Cottage cheese is a polarizing food. Some people love it, while others can't stand the taste or texture. It's similar to ricotta cheese with its thick mouthfeel, but cottage cheese consists of curd lumps — fats and proteins from the cow's milk — that haven't been fully strained from the liquid whey.
Cottage cheese has grown in popularity because of its nutritional profile and reported health benefits. According to the Cleveland Clinic, it's a nutrient-dense protein option that's low in fat compared to other dairy-based cheeses. This has led many on social media to create recipes like cottage cheese cookie dough and cottage cheese ice cream. However, since cottage cheese is seen as a soft cheese, it won't last as long in the fridge as hard cheeses like jack or cheddar.
The USDA's Food Safety and Inspection Service provides guidelines for consumption based on freshness and quality, noting that unopened cottage cheese that's refrigerated is safe up to two weeks after purchase. However, if the container has been opened, it will only last for one week in the fridge. While many cheeses can be frozen to extend their longevity, this technique doesn't work well for cottage cheese or other cheeses that are high in moisture because the liquid tends to freeze.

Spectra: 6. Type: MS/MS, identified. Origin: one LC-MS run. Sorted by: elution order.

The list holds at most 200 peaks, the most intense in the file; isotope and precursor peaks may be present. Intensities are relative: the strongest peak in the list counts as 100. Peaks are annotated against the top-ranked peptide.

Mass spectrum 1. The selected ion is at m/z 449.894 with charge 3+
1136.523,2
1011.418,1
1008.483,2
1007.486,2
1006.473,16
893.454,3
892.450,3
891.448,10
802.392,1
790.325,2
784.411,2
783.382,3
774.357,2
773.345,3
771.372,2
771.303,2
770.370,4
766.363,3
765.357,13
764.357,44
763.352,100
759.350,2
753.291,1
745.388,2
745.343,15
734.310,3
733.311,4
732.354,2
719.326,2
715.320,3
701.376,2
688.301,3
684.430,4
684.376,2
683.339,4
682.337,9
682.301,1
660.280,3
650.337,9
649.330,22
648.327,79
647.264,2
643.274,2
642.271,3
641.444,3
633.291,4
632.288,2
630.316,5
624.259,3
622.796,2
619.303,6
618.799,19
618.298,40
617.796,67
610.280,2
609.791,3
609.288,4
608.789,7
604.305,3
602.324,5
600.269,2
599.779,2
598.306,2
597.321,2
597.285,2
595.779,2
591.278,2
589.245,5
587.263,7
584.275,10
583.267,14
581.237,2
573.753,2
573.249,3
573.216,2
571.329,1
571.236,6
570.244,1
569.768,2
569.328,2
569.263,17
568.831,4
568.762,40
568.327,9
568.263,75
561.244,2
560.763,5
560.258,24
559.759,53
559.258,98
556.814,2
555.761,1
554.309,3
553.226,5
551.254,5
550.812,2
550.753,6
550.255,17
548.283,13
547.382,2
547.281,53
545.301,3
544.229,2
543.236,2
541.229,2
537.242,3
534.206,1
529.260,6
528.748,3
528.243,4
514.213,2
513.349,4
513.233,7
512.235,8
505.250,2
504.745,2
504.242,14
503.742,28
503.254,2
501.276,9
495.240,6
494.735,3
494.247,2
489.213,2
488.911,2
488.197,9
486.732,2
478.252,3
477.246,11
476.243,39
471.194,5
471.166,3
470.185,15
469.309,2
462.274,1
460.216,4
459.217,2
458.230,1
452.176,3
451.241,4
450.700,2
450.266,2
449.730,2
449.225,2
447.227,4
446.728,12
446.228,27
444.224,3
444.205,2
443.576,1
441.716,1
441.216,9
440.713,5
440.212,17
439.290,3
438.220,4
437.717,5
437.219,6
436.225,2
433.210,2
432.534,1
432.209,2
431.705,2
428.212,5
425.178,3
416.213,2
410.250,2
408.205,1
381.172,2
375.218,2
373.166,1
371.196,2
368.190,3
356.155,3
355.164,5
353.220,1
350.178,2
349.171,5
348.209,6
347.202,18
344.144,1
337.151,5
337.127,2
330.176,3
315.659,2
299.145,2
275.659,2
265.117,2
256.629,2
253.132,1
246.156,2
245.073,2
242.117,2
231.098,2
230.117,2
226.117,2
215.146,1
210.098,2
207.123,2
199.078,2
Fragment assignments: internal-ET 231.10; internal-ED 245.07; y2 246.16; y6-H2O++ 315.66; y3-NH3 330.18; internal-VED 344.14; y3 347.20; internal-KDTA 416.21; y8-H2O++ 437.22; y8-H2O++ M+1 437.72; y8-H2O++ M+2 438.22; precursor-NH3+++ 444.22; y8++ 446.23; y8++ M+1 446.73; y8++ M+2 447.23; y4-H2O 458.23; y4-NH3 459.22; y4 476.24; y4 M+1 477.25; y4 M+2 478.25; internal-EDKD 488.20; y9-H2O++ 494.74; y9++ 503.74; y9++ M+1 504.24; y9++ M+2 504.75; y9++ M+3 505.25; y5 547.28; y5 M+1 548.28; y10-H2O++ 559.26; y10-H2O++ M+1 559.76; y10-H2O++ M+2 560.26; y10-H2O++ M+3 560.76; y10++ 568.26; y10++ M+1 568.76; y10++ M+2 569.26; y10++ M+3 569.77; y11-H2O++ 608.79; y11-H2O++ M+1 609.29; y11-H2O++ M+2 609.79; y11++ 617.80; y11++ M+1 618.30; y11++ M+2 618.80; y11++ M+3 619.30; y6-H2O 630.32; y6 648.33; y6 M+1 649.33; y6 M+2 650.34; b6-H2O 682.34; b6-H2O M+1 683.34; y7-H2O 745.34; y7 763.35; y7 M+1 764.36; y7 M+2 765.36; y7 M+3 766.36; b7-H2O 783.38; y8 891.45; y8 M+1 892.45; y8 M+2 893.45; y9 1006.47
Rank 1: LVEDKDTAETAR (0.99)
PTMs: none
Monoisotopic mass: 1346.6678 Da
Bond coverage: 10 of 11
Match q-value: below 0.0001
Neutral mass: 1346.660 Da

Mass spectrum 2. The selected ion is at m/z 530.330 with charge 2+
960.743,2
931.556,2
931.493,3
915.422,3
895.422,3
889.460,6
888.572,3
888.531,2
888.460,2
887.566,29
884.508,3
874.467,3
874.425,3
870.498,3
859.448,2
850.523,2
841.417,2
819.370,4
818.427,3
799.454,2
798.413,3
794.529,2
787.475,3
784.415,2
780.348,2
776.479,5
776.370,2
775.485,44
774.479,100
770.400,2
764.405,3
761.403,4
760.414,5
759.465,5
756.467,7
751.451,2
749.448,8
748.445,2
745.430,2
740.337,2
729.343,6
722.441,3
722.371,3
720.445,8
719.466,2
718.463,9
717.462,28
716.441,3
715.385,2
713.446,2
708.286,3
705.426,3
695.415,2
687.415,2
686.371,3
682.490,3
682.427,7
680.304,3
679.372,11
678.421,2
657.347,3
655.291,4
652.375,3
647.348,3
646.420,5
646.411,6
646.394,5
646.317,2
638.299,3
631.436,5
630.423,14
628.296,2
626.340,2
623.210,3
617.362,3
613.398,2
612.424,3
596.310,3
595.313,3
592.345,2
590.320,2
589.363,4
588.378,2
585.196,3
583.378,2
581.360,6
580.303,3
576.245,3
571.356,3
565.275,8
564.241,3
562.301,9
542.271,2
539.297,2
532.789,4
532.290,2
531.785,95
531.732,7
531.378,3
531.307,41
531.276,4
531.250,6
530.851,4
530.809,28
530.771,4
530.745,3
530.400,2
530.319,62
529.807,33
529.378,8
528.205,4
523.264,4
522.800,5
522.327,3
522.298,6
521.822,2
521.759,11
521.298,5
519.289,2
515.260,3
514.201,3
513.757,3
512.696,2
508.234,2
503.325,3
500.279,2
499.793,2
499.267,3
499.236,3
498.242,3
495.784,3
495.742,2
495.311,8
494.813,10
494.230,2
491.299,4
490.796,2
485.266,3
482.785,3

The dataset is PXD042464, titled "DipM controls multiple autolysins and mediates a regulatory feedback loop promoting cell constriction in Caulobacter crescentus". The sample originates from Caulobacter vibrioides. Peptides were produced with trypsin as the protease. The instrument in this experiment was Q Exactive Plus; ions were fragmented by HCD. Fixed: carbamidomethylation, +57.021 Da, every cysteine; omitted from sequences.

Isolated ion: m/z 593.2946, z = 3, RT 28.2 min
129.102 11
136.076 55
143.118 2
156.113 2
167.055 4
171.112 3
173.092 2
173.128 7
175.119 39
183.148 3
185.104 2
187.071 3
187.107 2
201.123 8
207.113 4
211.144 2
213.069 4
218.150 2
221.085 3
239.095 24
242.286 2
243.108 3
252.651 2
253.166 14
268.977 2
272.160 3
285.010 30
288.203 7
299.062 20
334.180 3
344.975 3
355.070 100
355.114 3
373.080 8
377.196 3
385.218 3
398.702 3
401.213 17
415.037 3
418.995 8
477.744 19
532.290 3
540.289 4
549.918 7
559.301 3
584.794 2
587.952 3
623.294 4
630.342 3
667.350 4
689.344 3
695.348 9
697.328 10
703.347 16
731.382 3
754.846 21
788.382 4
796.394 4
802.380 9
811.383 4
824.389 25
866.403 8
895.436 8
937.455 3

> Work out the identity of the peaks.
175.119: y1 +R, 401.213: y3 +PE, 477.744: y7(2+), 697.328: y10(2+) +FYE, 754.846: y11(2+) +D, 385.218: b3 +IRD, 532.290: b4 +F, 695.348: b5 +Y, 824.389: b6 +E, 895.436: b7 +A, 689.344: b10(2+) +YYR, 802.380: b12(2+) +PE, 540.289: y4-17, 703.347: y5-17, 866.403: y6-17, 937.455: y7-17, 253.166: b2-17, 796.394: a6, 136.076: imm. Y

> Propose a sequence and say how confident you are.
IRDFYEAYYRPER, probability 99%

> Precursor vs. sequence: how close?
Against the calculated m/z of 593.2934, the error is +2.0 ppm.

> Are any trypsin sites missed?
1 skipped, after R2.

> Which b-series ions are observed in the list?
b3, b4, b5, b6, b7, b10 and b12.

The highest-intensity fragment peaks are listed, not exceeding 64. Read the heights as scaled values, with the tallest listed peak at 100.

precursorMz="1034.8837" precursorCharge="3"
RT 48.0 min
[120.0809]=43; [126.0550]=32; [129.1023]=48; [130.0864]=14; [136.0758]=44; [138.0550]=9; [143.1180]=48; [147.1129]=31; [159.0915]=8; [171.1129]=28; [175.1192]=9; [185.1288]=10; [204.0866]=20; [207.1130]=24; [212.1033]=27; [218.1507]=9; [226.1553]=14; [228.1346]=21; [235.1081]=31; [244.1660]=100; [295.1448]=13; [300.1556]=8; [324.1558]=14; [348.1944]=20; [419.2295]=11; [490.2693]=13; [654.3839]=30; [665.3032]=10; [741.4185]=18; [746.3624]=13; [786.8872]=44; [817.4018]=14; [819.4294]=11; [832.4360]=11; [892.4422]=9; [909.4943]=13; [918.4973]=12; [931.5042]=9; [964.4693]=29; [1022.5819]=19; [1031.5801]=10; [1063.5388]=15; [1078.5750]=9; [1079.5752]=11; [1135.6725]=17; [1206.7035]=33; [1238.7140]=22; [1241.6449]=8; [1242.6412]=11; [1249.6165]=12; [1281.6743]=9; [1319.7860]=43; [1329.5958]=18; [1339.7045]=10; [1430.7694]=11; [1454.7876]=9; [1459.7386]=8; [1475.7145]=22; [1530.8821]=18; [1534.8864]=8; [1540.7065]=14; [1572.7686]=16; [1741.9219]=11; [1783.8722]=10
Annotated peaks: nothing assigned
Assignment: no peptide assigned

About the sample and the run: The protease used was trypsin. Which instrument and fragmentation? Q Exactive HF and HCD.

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Expiration Dates Can Feel Subjective
Of course, food safety rules are often taken as a general guideline and not always followed to a tee. For some consumers, this could mean trusting the expiration date listed on the container. Others check if the food passes the smell test. Understandably, it can be frustrating to feel like you're wasting food. So, if your cottage cheese has remained in your cold refrigerator (40 degrees Fahrenheit or below) unopened, there's a good chance you can stretch the expiration date for another week or two.
There are several ways to tell if your cottage cheese has gone bad. Besides a potent, rancid smell, expired cottage cheese may also have fuzzy patches of blue, green, or gray mold growing on it. A Reddit user inquired about the signs of cottage cheese spoilage, and many commenters shared a similar sentiment, claiming that there will be a bad smell or sharp, sour taste similar to other expired dairy products.
One user even suggests tasting a small amount and spitting it out if it's "sharp" or sour. Alternatively, another stated that "bacteria release gas [which] causes extra 'air' in the container," causing the lid to swell. If that's the case, it's best to toss it. Ultimately, food poisoning is never fun, so erring on the side of caution and using your cottage cheese within a week of opening is your best bet.
Read the original article on Mashed.